While the technical aspects of cyberculture are vital, they can arguably be understood as the stage upon which subjective cybercultural experience manifests. Cyberspace is both imagined and real, and “That which was previously mentally projected, which was lived as metaphor in the terrestrial habitat is from now on projected entirely without metaphor, into the absolute space of simulation”. (Baudillard) Cyberspace is an arena of real virtual creation, and the relationships and experiences forged there possess characteristics of both the real and virtual to such an extent that the term “hyperreal” has been posited to describe them. In this “hyper-reality, image saturation and simulacra seem more powerful than the real”. (Jordan) Communities here are not built on propinquity or kinship ties, but rather through shared virtual experiences or virtually shared real experiences. These communities are real(ly virtual), and “The fact that many people believe virtual communities to be real places in which they live real experiences brings this blurring of the real and the unreal closer to Baudillard’s postmodern moment of the hyperreal than to representation. (Karatzogianni) This notion of cyberspace as hyperreal is problematic in what it implies; if cyberspace is apprehended as more real than the real, where does that leave us as media theorists? Are we on the cusp of “The end of space through cyberspace, the end of knowledge through information and the end of the imaginary through the hyperreal”? (Nunes) These categories are by no means exclusive or diametrically opposed within cybertheory, and while there is a certain sensationalistic feel of breathless futurism amid some of these claims they give rise to intriguing dialogues in which many “‘critical’ and ‘poststructuralist’ cyber theories are examined and interrogated from within but simultaneously expanded to become ‘hypermodernity’”. (Armitage and Roberts) Many of these dialogues attempt to attach a value judgment to the phenomenon of cyberculture, with the discussion focusing primarily on whether or not cyberspace and cybersociety is deleterious or beneficial to the virtually mediated relationships it fosters. The relationship to the self is also at stake under McLuhan’s model of prosthesis/amputation model as “Self-amputation forbids self-recognition” which leads to “narcissistic hypnosis” (McLuhan) Regardless of whether the advent of cyberspace is viewed as a bane or a boon, it is difficult to ignore that it has become an integral part of for most inhabitants of developed countries; we now “wear all mankind as our skin” (McLuhan). It is a site of relation and communication, discussed, debated and legislated to the point where it would be fair to say that “In the poststructuralist cyber cultural framework where animated life activities develop, a key facet of cyberspace is its contemporary hold over the cultural imaginary.” (Amritage and Roberts) Like any media, the cultural content does not reside in the actual medium itself, but instead is composed of its users’ interactions with each other through the medium. At the same time, a blank book is still an artifact which can be identified as a book even though it lacks content, while the concept of an empty cyberspace is fundamentally nonsensical. Cyberspace and cybersociality are functionally different from static media in that they are constantly and necessarily being remediated into different forms while “cybernetics redraws the boundary once again to locate both the observer and the system within complex, networked, adaptive and coevolving environments through which information and data are pervasively flowing, a move catalyzed by the rapid development of ubiquitous technologies and mixed reality systems.” (Hayles) Biomedia explores this concept in parallel, especially as it relates to the regulation of “information flows” within DNA. (Thacker) Cyberspace is cyborgical; without the human element cyberspace transforms into a sterile nullity. It must be recreated infinitely, as there is no other media that can encapsulate cyberspace; you cannot bind it in a book, record it on a tape, or hold it in the memory but cyberspace can accept all these media form. It is a human/media hybrid, “a mosaic, a random organization of moments embedded in text and live through the body/mind to create a narrative in retrospect.” (Markham)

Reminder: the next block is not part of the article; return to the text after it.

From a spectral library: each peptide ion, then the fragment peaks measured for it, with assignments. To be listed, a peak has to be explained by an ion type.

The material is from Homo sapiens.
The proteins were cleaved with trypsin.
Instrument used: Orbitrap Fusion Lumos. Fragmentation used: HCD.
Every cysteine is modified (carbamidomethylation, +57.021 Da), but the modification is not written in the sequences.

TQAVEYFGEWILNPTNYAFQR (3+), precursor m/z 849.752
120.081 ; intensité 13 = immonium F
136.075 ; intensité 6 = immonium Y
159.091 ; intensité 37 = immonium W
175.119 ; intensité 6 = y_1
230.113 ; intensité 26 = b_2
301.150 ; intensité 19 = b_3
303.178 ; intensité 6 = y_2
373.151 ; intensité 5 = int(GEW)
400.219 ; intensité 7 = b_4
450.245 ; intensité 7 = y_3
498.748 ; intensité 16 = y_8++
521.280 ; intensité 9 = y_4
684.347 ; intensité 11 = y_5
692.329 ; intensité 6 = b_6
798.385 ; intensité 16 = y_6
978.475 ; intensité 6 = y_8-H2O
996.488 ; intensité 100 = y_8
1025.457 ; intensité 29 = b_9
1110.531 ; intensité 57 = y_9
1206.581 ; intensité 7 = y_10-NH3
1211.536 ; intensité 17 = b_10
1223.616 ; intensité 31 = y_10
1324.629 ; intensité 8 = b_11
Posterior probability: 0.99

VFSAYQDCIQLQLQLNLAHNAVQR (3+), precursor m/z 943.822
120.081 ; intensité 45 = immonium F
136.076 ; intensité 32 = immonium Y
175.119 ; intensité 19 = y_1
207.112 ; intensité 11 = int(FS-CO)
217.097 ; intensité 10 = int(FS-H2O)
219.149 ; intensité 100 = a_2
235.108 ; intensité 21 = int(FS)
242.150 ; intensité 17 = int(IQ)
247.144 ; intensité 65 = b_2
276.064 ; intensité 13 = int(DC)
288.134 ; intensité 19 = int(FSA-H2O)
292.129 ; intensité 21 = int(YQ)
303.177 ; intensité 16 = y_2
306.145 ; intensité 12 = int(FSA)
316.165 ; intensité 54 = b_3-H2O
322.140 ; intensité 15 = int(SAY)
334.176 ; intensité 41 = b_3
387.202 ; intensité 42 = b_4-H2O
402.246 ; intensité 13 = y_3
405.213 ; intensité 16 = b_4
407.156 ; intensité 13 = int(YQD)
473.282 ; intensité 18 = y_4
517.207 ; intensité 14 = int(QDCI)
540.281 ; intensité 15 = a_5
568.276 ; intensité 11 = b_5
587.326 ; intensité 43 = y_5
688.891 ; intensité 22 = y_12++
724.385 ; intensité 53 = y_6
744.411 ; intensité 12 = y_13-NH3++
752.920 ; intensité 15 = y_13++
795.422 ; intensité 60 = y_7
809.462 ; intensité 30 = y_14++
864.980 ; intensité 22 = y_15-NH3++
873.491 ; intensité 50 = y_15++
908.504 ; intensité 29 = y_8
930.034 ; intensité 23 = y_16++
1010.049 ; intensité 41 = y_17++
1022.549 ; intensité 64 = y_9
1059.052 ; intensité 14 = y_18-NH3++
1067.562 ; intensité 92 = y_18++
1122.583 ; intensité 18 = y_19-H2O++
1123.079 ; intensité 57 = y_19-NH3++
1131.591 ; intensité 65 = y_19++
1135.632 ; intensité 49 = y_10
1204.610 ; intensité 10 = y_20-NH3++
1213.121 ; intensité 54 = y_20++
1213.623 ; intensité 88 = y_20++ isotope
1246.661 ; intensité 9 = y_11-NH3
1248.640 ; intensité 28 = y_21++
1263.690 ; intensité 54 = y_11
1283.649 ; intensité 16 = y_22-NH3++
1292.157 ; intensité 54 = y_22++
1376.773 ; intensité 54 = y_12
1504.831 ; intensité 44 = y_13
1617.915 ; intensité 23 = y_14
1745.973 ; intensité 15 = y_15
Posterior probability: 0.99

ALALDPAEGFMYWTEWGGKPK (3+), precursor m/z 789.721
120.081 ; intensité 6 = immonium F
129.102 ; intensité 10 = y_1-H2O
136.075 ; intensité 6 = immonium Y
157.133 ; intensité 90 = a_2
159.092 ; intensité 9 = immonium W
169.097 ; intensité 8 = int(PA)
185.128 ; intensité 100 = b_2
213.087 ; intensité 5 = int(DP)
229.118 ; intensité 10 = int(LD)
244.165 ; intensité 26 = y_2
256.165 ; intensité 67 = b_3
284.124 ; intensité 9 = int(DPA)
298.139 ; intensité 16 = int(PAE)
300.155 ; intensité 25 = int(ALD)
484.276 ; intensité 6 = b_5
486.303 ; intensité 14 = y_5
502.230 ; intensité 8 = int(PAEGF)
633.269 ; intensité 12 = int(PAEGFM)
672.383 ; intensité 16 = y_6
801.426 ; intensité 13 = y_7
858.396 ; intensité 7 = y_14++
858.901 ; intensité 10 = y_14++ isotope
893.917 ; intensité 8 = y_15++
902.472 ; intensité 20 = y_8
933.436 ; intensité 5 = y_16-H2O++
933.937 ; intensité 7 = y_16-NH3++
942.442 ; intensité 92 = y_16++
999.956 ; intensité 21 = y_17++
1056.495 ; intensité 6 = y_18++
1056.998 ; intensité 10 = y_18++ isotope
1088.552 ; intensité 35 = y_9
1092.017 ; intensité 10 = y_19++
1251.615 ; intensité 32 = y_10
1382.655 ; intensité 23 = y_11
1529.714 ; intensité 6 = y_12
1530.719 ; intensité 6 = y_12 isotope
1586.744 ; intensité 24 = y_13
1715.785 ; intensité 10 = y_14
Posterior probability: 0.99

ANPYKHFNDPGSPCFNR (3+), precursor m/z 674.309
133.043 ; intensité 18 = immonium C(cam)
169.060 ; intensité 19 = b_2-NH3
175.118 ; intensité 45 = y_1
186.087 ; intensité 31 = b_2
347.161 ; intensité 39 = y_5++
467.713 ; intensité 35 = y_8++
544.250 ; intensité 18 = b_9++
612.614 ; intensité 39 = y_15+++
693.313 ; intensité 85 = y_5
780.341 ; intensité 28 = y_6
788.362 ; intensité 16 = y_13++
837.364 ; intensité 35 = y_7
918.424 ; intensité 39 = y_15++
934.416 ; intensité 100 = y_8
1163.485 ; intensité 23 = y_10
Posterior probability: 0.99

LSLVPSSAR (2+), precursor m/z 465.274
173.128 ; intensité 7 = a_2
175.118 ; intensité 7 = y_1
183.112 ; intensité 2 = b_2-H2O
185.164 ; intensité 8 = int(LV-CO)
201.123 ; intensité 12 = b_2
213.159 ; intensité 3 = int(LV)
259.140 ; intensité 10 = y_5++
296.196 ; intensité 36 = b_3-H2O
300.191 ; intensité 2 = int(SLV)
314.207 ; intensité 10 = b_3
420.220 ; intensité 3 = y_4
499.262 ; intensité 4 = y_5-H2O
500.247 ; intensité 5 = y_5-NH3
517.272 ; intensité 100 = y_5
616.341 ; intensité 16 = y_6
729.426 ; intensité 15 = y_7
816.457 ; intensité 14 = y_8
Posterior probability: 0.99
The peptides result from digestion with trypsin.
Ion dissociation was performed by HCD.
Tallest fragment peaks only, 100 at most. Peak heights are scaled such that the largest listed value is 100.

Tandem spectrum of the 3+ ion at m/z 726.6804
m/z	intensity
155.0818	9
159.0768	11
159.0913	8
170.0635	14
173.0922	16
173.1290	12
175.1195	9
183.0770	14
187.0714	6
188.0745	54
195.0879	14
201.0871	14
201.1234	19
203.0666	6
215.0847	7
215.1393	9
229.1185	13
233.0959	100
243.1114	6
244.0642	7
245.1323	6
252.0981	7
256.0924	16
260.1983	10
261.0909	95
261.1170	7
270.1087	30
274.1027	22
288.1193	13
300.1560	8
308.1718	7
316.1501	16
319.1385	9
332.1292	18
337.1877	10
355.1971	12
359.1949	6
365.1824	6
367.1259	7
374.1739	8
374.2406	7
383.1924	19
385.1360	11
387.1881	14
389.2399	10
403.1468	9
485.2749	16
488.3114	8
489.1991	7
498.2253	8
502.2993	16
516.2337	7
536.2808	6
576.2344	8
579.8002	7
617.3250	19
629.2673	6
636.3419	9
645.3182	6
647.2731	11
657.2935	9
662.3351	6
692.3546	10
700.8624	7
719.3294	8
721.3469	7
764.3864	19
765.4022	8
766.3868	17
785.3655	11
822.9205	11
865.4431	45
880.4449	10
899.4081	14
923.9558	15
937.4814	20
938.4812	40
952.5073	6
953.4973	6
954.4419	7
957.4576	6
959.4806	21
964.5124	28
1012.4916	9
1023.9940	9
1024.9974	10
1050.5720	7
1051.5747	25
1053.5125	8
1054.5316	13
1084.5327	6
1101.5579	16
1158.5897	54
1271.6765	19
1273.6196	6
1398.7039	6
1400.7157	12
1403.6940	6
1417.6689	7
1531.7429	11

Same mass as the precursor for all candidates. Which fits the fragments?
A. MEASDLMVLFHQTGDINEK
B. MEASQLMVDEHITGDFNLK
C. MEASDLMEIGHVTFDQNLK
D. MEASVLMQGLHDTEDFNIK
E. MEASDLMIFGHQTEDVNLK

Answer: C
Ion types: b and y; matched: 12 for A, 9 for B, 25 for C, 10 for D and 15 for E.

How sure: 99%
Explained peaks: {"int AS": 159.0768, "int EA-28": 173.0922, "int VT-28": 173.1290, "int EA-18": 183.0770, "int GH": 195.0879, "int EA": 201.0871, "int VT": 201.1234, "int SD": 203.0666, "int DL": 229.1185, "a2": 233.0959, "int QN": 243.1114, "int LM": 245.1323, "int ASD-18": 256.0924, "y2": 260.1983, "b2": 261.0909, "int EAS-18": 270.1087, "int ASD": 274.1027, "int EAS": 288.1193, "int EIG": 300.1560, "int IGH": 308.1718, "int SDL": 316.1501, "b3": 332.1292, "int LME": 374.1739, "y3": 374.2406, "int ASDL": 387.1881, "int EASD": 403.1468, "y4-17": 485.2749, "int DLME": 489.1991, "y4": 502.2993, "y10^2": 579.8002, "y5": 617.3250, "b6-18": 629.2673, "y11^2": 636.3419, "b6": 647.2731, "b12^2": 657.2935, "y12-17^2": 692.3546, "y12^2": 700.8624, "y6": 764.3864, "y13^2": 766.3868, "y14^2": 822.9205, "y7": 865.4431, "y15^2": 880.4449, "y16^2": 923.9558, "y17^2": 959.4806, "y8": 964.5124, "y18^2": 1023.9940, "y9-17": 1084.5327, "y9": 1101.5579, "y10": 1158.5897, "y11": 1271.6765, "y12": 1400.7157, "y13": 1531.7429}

According to the Oxford English Dictionary cyberspace is “The notional environment within which electronic communication occurs, esp. when represented as the inside of a computer system; space perceived as such by an observer but generated by a computer system and having no real existence; the space of virtual reality.” Though factually accurate, the unstated assumptions that underlie this admittedly concise definition gloss over a veritable cornucopia of problematics for critical media theory. The term itself is undergoing constant remediation and critical redefinition making it difficult to definitively state what, in fact, cyberspace is.

Aubrey Slaughter

Works Cited